To walk the cemeteries of Johannesburg is to explore the city’s own history. The first cemetery in the city was on the corner of Bree and Harrison Streets, laid out in 1886 when gold was discovered on the Witwatersrand. This became overrun as the town grew briskly and land was acquired in Braamfontein for the Braamfontein Cemetery, which received its first burials in 1888. The bodies from the city cemetery were exhumed and removed to Braamfontein in the 1890s.
There were private farm cemeteries at several locations around the city - Alberts Farm, north-west of the city, Bezuidenhout Valley, east of the city, and Klipriviersberg, down south. Most of these are still in place.
In 1912, the Brixton Cemetery was opened, barely a kilometre west of the Braamfontein Cemetery. Both cemeteries reflect the city's history, with Randlords, miners, engineers, soldiers, geologists and mayors finding their final resting place in them.
At that time, mourners requested locations for different religions, and a Jewish section was established, which lies adjacent to the Muslim section. Just outside these sections were places for Chinese, blacks, military, firemen, policemen and many more religious divisions. Cemeteries were laid out in European fashion, with long rows of graves alongside straight roads, divided into even sections. The graves of soldiers who were buried in Braamfontein during the Anglo-Boer War period were laid out in lawn and ribbon flower beds, on the same pattern as the war cemeteries in Europe.
In 1918, a wood-burning crematorium was built in the Brixton Cemetery, on land organised by Mahatma Gandhi on behalf of the Hindu community. It is now a national monument. In 1956, a gas-fired crematorium was built alongside the old crematorium and its chapel.
More recently, after a year-long search, Enoch Sontonga's grave was located at Braamfontein Cemetery, and the man who wrote South Africa's national anthem, Nkosi Sikeleli, is remembered with an impressive granite cube.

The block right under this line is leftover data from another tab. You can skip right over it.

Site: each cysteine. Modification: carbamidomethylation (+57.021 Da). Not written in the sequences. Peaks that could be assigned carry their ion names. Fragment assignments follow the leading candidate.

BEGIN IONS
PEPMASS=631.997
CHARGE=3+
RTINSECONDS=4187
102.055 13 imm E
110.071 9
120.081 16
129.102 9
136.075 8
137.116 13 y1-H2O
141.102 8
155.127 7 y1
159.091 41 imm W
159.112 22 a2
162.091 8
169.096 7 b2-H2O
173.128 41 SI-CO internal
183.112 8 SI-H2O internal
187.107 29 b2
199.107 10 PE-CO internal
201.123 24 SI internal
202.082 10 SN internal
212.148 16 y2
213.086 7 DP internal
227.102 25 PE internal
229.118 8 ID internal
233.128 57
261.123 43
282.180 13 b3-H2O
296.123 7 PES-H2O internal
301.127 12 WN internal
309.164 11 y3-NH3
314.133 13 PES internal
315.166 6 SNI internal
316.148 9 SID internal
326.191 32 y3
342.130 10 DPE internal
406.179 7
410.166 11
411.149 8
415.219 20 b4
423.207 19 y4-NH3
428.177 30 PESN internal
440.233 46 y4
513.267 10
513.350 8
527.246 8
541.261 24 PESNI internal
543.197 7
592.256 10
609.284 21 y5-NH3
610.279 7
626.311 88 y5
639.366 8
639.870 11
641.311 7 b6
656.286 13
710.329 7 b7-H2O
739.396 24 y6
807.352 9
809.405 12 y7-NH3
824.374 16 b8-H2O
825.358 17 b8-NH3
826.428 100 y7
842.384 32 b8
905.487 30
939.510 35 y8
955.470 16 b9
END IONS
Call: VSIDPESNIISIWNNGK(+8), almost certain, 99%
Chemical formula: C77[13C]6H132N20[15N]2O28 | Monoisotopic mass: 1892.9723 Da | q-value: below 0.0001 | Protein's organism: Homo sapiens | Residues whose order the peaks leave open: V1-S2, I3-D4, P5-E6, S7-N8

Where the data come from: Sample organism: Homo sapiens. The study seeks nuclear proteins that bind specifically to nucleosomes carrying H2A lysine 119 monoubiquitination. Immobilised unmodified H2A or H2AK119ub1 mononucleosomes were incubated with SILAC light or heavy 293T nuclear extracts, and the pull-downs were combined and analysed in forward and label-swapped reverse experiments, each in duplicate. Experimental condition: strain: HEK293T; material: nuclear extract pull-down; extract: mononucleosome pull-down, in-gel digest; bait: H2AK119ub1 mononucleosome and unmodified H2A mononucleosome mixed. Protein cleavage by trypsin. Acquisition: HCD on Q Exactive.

The Kliprivierberg Cemetery, south of the city, contains the victims of one of many concentration camps set up during the Anglo Boer War. The cemetery contains 700 graves. In all, 5 000 men, women and children were interned in a camp at the Turffontein Race Course.
In many ways, the development of cemeteries echoes Johannesburg’s own apartheid history. Cemeteries came to be developed along racial lines, with Asian and coloured cemeteries in Newclare, Brixton and Lenasia, and so-called “native” cemeteries in Alexandra and Soweto. In 1920 the Nancefield Cemetery in Soweto opened, followed by the Doornkop Cemetery in the 1930s.
The first burial in Westpark Cemetery took place on 10 February 1942, and during that year there were 6 603 burials in the four cemeteries under the Park Department’s control.
In 1972, the 172-hectare Avalon Cemetery opened in Soweto. This cemetery holds the remains of many heroes of the struggle against apartheid, including Joe Slovo, the general secretary of South African Communist Party and former chief-of-staff of Umkhonto we Sizwe, and women's leaders Lilian Ngoyi and Helen Joseph.
Then, finally, 24 years later, Waterval Cemetery in Midrand opened, adding space for 440 000 burials. A year later, Diepsloot Memorial Park opened. Built along modern trends and with an Afrocentric model, the park received a silver award in the whole city environmental management category at the prestigious Liveable Community (LivCom) Awards, organised by the United Nations, in London in November 2007.